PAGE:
Unlimited vacation. No dress code (just don’t show up naked). No approval needed for expenses. And if you criticize the company, you might get rewarded with a promotion.
“It’s risky trusting employees as much as we do. Giving them as much freedom as we do,” Netflix CEO and co-founder Reed Hastings said in an interview with NPR. “But it’s essential in creative companies where you have much greater risk from lack of innovation.”
More than smart strategy, or good timing or simply luck, Hastings credits the company’s unorthodox workplace culture for its meteoric rise.
Netflix’s fortunes have continued to soar during the pandemic with millions of people stuck at home. Already the world’s largest subscription video-streaming service, Netflix has added 26 million new users so far this year, pushing its subscriber base near 200 million worldwide.
“Our IPO was at $1 about 20 years ago. Now we’re about $500,” he said. “We do attribute a lot of that to the culture.”
In his new book, No Rules Rules, Hastings discusses one of the guiding principles of his anything-goes, radically transparent management style: The Keeper Test.
The idea is to ask your boss: “If I wanted to leave, how hard would you fight to keep me?”
If the answer is “not very hard,” maybe it’s time for you to go.
“Our culture memo says things like adequate performance gets a generous severance package,” he said.
That culture has some employees constantly looking over their shoulder, worried about being perceived as anything less than a star worker.
In a 2018 Wall Street Journal investigation in which the newspaper spoke to 70 current and former Netflix employees, the culture at the company was described at times as ruthless and transparent “to the point of dysfunction.”
Some employees said people of color did not feel as empowered as white colleagues to offer frank feedback. Some felt so much pressure, they quit before they could get canned.
Hastings counters that people of all backgrounds have ways to rise in the company. He notes that of Netflix’s top 20 leaders, half are women and a quarter are people of color, even as he concedes that the Netflix way is not for everyone.
“Those who feel fear tend to check out because it’s an unpleasant feeling. And really it’s best-suited for people who can acknowledge intellectually the risks, but in fact they are so joyful about playing with great teammates,” Hastings said. “People who get promoted and rewarded are iconoclastic and are curious but often disagree with things.”
That climate can certainly be abused, said Jonathan Knee, a Columbia Business School professor and former investment banker.
“There are certainly versions of this that would clearly be completely destructive,” Knee said.
Yet he gives Hastings credit for trying something different and says he’s set a better environment than in many U.S. workplaces where people tiptoe around difficult topics rather than address them directly.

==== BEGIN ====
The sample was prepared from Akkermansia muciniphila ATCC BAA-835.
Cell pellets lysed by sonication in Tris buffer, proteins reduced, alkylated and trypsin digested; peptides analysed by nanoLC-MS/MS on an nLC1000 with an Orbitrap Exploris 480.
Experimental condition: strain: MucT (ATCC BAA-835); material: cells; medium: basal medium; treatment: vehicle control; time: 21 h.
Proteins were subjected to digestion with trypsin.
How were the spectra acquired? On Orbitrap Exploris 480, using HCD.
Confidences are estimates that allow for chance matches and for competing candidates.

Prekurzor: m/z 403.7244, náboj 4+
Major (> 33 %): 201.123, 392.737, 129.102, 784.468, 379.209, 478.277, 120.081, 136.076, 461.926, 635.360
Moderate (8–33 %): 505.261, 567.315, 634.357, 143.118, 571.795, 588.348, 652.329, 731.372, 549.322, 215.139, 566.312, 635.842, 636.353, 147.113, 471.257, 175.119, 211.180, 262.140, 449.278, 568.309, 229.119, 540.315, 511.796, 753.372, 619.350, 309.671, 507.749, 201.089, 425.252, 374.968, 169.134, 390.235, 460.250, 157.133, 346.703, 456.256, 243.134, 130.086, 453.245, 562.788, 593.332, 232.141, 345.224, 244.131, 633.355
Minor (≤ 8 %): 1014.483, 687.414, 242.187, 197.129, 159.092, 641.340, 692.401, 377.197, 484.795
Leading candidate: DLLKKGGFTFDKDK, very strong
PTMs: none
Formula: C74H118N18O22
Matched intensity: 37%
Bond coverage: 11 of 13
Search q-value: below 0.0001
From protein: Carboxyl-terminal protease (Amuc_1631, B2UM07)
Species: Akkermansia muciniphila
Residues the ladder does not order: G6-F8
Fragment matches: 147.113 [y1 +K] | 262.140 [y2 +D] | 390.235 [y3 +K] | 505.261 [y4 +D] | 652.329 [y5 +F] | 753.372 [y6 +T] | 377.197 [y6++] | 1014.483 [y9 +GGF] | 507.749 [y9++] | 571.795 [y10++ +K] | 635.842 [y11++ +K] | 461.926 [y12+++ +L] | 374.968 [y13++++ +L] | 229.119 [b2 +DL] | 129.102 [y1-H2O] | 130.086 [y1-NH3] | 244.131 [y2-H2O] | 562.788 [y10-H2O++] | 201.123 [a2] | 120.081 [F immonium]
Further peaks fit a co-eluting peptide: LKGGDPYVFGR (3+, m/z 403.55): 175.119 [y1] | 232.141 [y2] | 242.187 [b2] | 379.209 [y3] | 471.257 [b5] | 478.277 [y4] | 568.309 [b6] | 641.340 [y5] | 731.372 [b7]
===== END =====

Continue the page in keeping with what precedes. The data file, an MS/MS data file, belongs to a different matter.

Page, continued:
“People are not rewarded for giving feedback. There’s gonna be emotions. There’s human beings. Somebody is gonna cry. You just don’t wanna. It’s like, ‘You know what? Let’s just wait,'” Knee said.
“Corporate America sees feedback as scary. That’s bad for the organization and bad for the development of the people,” he said.
There are parallels between how Netflix treats its employees and the many shows it produces. More than three dozen shows have been canceled or not renewed in the past two years, including ones that received critical acclaim such as Ozark, Dear White People and One Day at a Time.
Yet Netflix’s big push in original programming, with award-winning movies and buzzy shows like Tiger King, have made Netflix’s profits speed past traditional Hollywood studios.
Hastings says if Netflix had a staid corporate culture, this may not have been the case.
“Netflix culture, on the other hand, is famous — or infamous, depending on your point of view — for telling it like it is,” writes No Rules Rules co-author Erin Meyer.
A leader “unencumbered by emotion”
In his interview with NPR, Hastings admitted that the culture can be tough, even on him.
Hastings’ leadership style was once described as being “unencumbered by emotion,” an observation some of his colleagues have told him point-blank.
A Netflix vice president once told him that he is not a good listener and tends to be unempathetic.
“Which, I have to say, even at my level of success, it hurts,” Hastings said. “I thought I had done better in that dimension. But I remember that feedback is like exercise and it’s those last few crunches, those last few pushups that hurt that make you stronger.”
Another thing that hurts? Finding out that Netflix reimbursed an employee in Taiwan $100,000 for personal travel, an incident Hastings describes in the book.
The employee was fired. But since there are no approvals for work expenses, it went unnoticed at Netflix for three years.
“The challenge of freedom is that it can be abused,” Hastings said. “There are very few people who do abuse it, but it’s a pity when it happens.”